Mix up your container garden with a showy tree, trimmed into a delicate topiary, or loose, lush, and full of color.

patio tree container garden
Thomas J. Story
A potted tree adds a little height and visual interest to a container garden.

Planting a tree in a container on your patio works like punctuation. The wrong shape and size is like a question mark, inspiring some head scratching bewilderment. But the right combination of color, structure, and foliage acts like an exclamation point. It adds a pop of visual interest, whether it’s long and lean, lacy and light, or fluffy and full. Shrubs and trees in pots can stand like sentries on either side of a door, create a privacy screen, or be substantive enough to anchor the corners of an outdoor living room. Container trees are also a labor of love for a plant nursery to create. (Fun fact: A topiary is typically 8 years old before it’s ready to sell at retail.)

Some quick tips from Georgia Clay, new plants manager at Monrovia (an Azusa, California-based plant nursery founded in 1926 with retail locations nationwide) before planting your own. Use the right potting mix: “It is important to use a planting mixture designed for containers as soil taken from your garden is much too dense in containers.” Choose a deep container with drainage holes:  “Drainage holes are crucial in any container you choose. Without drainage your soil will likely become waterlogged and your plants will suffer.” Select dwarf varieties, or trees with a proven pot track record: “If longevity is your goal, pick dwarf varieties and assume that trees and most shrubs have a deeper root system and will need a deeper pot than annuals and perennials.”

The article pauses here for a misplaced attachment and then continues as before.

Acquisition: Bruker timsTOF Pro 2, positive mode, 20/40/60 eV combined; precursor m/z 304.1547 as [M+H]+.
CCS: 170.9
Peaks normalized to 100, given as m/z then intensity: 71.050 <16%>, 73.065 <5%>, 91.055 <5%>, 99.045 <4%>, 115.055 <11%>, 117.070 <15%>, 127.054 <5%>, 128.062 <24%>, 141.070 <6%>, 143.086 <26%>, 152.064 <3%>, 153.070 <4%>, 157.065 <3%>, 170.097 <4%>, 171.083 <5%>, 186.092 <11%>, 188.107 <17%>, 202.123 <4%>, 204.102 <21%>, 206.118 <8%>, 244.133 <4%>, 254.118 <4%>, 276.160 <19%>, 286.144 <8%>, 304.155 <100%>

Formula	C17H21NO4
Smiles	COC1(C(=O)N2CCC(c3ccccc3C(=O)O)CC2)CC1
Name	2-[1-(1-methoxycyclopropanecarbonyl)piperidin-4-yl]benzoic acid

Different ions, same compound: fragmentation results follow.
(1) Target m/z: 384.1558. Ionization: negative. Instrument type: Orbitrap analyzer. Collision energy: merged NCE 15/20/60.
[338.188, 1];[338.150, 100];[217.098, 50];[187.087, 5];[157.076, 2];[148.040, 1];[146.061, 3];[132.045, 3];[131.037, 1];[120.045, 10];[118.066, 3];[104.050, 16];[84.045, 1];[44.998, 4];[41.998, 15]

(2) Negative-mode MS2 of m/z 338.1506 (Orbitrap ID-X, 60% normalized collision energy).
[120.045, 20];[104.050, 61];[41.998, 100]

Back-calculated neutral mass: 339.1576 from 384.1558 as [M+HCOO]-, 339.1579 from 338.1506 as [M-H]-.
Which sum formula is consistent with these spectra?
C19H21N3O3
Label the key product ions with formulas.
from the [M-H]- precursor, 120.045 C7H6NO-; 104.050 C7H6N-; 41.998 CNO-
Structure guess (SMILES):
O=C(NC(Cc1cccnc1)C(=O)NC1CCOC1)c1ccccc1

And for a little extra oomph, don’t forget the “thrill, fill, and spill” formula that professional gardeners love.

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“I have always been told the key to a great container is a ‘thriller, filler, and spiller,'” says Clay, describing a well-known method for selecting companion plants for a single pot. “The tree in this case is your thriller,” she says, noting its “look-at-me” height. “Now it is up to you to find your ‘fillers’ and ‘spillers.’ Filler plants generally add mass, texture, and color to the container and spillers soften it by gently trailing out of the pot.” Choose varieties of plants that have similar water and light needs for best results.